An adjudication of abuse, neglect or dependency in the absence of an adjudicatory hearing is permitted only in very limited circumstances.
            Nothing in this Article precludes the court from entering a consent order or judgment on a petition for abuse, neglect, or dependency when all parties are present, the juvenile is represented by counsel, and all other parties are either represented by counsel or have waived counsel, and sufficient findings of fact are made by the court.

N.C. Gen. Stat. § 7B-902 (2001). Aside from a consent order or judgment under these circumstances, “a default judgment or judgment on the pleadings is inappropriate in a proceeding involving termination of parental rights, [and] is equally inappropriate in an adjudication of neglect.” Thrift, 137 N.C. App. at 563, 528S.E.2d at 396 (noting that adjudication of neglect constitutes grounds for terminating parental rights and is frequently the basis for a termination proceeding). This Court in Thrift explained why an adjudicatory hearing is generally required in this context: “As the link between a parent and child is a fundamental right worthy of the highest degree of scrutiny, the trial court must fulfill all procedural requirements in the course of its duty to determine whether allegations of neglect are supported by clear and convincing evidence.” Id. (citation omitted).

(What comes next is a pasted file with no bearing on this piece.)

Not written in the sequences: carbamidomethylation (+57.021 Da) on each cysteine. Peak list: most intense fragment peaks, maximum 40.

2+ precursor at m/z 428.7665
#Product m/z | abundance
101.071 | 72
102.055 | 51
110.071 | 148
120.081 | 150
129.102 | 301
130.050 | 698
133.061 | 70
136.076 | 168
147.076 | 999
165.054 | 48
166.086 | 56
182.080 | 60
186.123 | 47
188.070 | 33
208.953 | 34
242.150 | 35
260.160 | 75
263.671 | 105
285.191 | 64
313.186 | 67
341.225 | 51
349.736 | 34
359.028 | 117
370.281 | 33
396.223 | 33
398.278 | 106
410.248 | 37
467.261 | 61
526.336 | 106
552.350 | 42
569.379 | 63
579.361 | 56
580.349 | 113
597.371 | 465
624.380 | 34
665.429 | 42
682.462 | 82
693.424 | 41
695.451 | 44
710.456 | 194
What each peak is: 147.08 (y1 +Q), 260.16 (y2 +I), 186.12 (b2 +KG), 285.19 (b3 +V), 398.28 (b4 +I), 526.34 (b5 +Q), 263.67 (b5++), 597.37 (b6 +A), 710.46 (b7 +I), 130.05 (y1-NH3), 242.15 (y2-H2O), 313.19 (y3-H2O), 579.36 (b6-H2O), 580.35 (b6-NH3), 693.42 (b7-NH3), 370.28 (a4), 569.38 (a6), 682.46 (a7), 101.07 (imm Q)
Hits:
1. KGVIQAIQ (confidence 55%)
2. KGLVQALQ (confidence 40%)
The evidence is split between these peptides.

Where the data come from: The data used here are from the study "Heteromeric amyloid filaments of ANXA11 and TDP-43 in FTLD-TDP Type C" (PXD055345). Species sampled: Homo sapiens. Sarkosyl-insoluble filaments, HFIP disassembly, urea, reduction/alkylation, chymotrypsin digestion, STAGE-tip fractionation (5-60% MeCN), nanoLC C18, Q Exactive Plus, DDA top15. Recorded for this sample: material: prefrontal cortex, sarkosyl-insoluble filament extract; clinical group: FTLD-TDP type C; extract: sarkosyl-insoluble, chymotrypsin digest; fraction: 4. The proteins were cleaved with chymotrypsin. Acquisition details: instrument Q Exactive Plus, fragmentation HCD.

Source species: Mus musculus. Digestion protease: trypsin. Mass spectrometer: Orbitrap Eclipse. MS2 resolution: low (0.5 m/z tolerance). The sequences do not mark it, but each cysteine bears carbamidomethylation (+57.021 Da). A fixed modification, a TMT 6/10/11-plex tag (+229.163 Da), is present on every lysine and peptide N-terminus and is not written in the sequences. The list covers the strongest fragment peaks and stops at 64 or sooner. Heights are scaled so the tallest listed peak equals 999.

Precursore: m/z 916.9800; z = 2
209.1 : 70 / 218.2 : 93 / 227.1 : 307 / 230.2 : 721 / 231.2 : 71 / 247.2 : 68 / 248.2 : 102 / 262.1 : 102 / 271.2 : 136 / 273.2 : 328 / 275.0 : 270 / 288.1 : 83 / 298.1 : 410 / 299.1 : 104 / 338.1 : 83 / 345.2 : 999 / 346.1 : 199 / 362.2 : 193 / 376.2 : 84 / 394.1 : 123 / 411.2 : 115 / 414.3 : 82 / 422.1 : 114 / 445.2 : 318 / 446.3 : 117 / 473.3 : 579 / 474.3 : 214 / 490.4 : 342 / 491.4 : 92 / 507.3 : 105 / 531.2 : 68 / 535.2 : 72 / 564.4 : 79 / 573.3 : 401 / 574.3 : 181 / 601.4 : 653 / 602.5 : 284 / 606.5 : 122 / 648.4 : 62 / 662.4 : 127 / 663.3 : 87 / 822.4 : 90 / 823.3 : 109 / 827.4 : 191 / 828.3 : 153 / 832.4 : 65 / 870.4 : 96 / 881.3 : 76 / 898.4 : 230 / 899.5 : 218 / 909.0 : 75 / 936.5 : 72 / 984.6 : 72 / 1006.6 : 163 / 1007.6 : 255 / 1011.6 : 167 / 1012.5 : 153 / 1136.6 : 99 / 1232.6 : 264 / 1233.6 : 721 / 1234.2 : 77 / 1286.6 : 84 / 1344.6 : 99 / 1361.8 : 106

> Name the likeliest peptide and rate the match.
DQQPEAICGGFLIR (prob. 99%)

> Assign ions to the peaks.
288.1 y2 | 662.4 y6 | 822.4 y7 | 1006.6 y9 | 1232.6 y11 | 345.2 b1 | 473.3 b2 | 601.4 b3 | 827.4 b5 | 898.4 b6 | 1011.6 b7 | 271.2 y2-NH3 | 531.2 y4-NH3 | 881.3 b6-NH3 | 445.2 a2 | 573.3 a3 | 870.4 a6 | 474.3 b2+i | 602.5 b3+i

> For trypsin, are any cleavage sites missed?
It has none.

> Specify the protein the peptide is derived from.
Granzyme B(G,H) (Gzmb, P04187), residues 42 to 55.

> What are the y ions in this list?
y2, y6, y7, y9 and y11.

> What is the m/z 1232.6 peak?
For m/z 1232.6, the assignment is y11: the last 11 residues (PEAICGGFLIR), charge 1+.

In the absence of respondent's presence, the consent of Shanta's mother to the adjudication of neglect in this case was insufficient to dispense with the requirement of an adjudicatory hearing. “According to the mandates of [N.C. Gen. Stat. § 7B-902], all parties must be present in order for the trial court to enter a consent judgment. In the case at bar, respondent was not present and, as such, no valid consent judgment could be entered.” Id. at 563, 528 S.E.2d at 397.